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The Fourth Volume in the Studies in Interpretation Series
From the Journal of Deaf Studies and Deaf Education
Judge Learned Hand said “(j)ustice is the tolerable accommodation of the conflicting interests of society, and I don’t believe there is any royal road to attain such accommodation concretely”. Although committed to justice, he knew it was not easily or consistently achieved. Regardless, judges, lawyers and, now, spoken and sign language interpreters continue to labor to attain justice for all participants in court proceedings.
Until recently, deaf people, disabled citizens, and non-English speaking people in the United States were denied the right to legal proceedings in their native languages, as well as denied the right to serve on juries. Now, state and federal laws mandate provision of qualified sign and spoken language interpretation in the courtroom. These relatively new laws beg the question of whether or not providing interpreting services achieves justice for those who rely on it.
Failing to heed Bismarck’s famous admonishment that no one should see how laws and sausages are made, the authors collected thought-provoking qualitative and quantitative research worldwide to inform and advance professionals who provide interpretation of court proceedings. They note that interpreting in legal settings is “technical, traumatic, ethically challenging, sometimes amusing, and frequently demanding.”
Although at first glance, the research appears to be a valuable resource primarily for interpreters, it deserves a much broader audience. Historians, jurists, and linguists alike will revel in the analysis of the ethical and linguistic challenges faced by the interpreters in the 1987 trial in Jerusalem of Ivan (John) Demjanjuk. Much was learned from the analysis of how interpreters’ deviation from their standard roles and commitment of discourse errors as well as how the interpreters’ fear of making these mistakes can alter the understanding of the participant’s meaning. Lawyers and judges will appreciate the combination of qualitative and quantitative research conducted in New Zealand to measure the effectiveness of interpreting for deaf jurors. A Canadian and American research team offers insight into team interpreting and perceptions of the team’s competence by witnesses, judges, and lawyers. The final chapter notes the daunting challenges facing both spoken and sign language interpreters in Malaysia.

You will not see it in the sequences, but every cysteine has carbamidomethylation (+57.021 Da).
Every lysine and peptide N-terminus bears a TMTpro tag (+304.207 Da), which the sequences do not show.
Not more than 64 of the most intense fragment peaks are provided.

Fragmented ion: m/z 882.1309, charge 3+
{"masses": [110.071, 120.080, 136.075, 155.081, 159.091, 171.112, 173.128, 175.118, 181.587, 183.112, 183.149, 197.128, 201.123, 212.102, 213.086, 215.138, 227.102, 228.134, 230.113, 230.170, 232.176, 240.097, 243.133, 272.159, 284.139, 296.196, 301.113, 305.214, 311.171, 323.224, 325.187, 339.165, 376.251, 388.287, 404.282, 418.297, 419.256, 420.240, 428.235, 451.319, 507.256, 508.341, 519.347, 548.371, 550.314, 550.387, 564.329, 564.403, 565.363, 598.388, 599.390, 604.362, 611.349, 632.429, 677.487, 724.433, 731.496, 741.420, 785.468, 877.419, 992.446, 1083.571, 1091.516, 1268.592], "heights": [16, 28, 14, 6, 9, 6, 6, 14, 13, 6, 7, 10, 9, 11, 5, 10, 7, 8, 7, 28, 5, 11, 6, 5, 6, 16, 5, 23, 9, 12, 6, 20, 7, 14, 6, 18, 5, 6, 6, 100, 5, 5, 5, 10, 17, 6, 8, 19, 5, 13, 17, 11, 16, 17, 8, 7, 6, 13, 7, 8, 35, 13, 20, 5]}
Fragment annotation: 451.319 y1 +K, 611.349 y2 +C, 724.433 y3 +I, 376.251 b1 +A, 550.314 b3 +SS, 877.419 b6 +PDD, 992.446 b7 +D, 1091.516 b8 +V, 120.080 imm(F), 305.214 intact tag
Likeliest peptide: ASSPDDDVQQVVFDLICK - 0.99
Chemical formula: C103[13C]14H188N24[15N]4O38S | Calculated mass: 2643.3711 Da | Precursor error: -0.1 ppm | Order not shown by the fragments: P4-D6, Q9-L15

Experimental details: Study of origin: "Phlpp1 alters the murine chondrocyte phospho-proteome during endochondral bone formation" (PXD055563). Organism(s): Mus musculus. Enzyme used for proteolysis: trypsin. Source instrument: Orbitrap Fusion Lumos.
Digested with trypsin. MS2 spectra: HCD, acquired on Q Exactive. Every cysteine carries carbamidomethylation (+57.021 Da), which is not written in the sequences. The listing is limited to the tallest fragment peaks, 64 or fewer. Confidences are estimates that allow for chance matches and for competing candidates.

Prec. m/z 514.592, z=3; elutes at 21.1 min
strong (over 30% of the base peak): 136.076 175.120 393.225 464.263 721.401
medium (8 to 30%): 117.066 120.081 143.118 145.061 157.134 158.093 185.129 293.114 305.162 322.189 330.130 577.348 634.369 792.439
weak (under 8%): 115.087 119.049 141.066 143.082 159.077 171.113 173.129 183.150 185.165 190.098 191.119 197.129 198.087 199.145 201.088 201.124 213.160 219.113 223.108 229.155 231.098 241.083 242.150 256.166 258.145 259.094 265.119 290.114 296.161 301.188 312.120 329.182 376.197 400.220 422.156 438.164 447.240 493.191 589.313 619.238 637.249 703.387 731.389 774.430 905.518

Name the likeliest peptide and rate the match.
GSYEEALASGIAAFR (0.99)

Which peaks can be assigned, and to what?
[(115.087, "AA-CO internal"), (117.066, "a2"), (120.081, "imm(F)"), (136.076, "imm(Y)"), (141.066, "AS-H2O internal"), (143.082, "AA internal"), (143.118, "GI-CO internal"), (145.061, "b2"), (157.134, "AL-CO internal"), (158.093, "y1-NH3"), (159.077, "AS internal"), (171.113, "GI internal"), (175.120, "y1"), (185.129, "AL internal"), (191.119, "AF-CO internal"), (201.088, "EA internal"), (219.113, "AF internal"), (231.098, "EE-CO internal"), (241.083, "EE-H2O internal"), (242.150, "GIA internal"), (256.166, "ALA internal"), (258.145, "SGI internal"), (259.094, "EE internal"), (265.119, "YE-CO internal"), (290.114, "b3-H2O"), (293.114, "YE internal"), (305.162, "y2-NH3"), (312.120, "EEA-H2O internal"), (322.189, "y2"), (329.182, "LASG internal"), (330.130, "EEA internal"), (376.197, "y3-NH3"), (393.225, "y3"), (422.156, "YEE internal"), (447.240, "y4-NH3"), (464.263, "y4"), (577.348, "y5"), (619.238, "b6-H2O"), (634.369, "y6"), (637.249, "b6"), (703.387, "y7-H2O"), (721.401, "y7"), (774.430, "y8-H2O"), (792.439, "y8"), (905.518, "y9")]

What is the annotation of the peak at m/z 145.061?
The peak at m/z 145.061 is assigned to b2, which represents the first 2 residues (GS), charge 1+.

The authors agree with Judge Hand that the essence of justice has yet to be fully understood or achieved in the modern courtroom. They succeed, however, in doing what he feared could not be done, provide conclusions from research done “concretely”. With a scientific approach to interpreting, they present analyses, theories, and perspectives based on qualitative and quantitative data. These “concrete” findings will form the foundation and common language for academic scholars, legal practitioners, and interpreters in courtrooms across the world.
The authors’ scientific approach to courtroom interpretation has made justice more attainable in two ways. First, it unites judicial systems all over the world in the effort to understand how the use of language and those who interpret it are vital to the delivery of justice. Second, it validates and protects the right of those who speak, or sign, a language different from the one used in a courtroom. Although the march toward justice remains long, this scholarly discussion of how spoken and sign language interpretation impacts the judicial process will shorten the journey. This book is a great step in the direction of justice.
Debra Russell is Director of the Western Canadian Centre of Studies in Deafness and is the David Peikoff Chair of Deafness Studies at the University of Alberta, Canada.
Sandra Hale is Associate Professor of Interpreting and Translation at the University of Western Sydney, Australia.
ISBN 978-1-56368-550-7, ISSN 1545-7613, 6 x 9 paperback, 204 pages, tables, figures, references, index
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